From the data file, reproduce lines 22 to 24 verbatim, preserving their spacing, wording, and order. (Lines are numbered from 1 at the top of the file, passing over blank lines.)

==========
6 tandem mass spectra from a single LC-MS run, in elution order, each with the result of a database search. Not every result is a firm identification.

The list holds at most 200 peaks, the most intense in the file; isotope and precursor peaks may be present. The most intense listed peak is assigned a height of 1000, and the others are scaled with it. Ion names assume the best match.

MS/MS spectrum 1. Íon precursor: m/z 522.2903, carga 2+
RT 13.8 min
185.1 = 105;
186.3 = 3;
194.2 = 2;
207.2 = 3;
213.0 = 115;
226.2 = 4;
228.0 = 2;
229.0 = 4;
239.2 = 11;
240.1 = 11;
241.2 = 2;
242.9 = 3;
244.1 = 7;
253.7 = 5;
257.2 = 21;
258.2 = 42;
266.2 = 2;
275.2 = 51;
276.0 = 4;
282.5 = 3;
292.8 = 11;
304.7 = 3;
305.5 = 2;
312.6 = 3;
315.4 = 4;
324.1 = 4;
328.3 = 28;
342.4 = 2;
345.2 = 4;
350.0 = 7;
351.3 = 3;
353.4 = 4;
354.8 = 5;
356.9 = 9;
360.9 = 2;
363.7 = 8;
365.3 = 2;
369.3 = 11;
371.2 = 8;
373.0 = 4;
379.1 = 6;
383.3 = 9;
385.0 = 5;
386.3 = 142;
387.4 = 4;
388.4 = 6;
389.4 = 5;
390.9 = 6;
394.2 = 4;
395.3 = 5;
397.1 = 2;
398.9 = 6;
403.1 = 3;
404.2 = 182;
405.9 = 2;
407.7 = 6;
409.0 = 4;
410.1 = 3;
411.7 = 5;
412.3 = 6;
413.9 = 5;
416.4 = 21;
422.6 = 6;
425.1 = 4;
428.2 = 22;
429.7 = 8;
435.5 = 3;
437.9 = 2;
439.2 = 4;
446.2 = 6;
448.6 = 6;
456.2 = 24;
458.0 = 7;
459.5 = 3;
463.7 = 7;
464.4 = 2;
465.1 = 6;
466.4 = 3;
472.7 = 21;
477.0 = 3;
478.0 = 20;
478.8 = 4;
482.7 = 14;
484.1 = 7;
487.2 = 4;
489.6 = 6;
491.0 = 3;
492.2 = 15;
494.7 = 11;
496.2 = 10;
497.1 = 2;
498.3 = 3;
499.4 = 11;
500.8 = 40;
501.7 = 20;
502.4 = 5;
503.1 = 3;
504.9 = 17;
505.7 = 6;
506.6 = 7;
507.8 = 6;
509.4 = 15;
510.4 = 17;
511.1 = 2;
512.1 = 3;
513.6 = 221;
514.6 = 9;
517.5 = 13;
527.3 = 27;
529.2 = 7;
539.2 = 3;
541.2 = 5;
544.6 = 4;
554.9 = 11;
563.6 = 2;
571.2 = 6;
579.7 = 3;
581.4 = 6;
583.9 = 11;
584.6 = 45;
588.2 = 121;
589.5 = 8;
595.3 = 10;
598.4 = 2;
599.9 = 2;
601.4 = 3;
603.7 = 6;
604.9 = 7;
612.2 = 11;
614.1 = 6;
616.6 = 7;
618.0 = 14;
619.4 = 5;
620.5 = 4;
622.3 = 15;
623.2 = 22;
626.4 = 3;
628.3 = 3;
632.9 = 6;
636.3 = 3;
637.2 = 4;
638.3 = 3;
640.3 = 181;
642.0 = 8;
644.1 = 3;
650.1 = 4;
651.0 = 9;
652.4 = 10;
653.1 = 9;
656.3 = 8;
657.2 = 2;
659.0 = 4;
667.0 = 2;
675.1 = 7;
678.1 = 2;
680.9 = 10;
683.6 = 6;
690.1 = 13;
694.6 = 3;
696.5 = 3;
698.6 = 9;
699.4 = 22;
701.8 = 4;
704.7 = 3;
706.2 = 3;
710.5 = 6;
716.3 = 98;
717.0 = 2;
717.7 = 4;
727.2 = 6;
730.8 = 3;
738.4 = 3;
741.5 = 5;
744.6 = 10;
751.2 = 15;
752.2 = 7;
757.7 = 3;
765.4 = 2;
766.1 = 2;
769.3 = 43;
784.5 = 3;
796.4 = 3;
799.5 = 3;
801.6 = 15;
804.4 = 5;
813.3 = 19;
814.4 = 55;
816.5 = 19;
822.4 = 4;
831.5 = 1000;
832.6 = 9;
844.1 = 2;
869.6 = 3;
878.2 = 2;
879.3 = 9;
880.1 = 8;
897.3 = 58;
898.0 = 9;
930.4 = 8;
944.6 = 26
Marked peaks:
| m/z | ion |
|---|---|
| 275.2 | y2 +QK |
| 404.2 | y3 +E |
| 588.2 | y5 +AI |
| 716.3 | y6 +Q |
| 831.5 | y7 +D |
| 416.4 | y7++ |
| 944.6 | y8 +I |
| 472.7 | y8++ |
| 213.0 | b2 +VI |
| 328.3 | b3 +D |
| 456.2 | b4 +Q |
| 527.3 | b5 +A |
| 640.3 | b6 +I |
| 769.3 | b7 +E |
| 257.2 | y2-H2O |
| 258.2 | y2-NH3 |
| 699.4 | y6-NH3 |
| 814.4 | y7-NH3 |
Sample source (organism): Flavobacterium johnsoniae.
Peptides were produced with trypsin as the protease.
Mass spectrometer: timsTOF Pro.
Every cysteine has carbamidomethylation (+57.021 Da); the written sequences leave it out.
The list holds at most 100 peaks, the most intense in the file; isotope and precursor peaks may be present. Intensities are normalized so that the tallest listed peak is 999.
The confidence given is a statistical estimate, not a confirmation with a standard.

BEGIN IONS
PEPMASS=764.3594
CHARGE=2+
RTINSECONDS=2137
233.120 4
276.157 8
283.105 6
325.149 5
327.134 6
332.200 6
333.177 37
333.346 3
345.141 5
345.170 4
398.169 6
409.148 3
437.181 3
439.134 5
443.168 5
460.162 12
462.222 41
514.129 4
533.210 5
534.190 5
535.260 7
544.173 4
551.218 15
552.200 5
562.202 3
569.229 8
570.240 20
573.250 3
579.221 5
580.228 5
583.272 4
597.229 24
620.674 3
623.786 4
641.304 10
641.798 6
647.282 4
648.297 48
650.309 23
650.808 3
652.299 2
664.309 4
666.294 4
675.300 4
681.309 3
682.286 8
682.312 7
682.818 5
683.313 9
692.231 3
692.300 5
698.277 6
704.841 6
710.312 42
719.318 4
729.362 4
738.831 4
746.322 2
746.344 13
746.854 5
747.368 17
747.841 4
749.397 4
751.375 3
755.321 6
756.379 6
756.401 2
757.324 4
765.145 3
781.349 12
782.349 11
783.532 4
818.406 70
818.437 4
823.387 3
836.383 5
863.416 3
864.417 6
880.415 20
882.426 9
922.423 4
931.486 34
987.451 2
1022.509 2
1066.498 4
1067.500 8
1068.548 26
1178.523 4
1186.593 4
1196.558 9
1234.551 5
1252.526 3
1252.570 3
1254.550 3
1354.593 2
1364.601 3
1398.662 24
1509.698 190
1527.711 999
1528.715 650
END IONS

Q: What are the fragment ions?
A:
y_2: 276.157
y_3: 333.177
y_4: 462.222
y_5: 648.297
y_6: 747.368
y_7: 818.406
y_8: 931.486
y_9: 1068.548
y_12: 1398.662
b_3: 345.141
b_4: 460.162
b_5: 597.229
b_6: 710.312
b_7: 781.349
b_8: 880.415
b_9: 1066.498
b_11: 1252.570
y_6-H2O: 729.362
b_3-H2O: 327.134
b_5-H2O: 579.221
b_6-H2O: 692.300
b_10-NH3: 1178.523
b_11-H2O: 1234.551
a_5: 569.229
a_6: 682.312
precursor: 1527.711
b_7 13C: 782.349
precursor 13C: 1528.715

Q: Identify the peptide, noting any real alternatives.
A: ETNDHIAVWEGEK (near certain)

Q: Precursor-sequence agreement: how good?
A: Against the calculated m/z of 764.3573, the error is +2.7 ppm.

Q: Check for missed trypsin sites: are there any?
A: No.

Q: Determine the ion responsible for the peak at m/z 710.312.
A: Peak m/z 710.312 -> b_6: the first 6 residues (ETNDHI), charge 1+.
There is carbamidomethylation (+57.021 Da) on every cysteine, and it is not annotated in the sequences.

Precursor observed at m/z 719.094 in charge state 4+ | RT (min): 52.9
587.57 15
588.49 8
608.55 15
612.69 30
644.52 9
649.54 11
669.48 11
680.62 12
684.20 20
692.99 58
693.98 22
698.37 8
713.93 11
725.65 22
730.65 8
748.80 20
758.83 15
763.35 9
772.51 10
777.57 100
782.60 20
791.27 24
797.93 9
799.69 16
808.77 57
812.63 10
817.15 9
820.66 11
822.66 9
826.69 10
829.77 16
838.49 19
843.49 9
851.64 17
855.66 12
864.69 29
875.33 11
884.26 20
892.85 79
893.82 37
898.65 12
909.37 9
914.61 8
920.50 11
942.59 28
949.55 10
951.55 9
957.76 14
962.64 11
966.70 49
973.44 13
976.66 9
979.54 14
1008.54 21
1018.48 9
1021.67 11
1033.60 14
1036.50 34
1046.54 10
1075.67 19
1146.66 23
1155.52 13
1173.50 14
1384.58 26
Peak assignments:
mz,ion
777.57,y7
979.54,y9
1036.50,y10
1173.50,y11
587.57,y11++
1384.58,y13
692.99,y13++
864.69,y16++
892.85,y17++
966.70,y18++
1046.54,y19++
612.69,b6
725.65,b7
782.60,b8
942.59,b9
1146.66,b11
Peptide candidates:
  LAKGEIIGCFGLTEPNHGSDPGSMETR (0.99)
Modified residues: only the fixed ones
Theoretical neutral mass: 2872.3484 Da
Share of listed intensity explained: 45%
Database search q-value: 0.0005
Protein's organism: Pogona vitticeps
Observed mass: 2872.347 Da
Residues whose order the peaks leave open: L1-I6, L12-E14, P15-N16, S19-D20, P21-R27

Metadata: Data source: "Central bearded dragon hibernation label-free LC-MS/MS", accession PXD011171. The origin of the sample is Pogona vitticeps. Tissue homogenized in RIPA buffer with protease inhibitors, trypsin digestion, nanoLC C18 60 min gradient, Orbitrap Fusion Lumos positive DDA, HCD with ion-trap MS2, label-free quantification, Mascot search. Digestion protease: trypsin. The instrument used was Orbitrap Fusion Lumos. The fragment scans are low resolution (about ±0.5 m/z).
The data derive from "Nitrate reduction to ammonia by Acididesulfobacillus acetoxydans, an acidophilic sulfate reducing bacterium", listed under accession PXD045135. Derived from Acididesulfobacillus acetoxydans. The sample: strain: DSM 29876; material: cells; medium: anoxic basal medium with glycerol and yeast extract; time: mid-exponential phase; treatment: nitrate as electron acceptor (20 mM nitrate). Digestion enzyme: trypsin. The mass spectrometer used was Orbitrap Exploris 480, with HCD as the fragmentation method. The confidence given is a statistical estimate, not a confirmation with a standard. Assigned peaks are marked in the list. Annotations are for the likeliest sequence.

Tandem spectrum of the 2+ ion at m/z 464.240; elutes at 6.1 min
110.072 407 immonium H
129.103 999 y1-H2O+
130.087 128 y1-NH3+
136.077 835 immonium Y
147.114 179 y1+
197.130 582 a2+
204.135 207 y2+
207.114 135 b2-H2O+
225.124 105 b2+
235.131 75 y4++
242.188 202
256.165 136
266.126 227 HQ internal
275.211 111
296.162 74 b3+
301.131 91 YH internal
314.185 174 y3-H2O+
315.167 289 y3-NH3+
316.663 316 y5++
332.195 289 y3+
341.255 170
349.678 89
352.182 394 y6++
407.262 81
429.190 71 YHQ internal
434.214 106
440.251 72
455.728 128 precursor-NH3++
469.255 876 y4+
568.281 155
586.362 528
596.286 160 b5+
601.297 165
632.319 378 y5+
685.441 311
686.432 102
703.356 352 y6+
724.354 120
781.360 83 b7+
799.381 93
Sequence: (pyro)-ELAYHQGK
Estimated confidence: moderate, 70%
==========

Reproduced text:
275.2 = 51;
276.0 = 4;
282.5 = 3;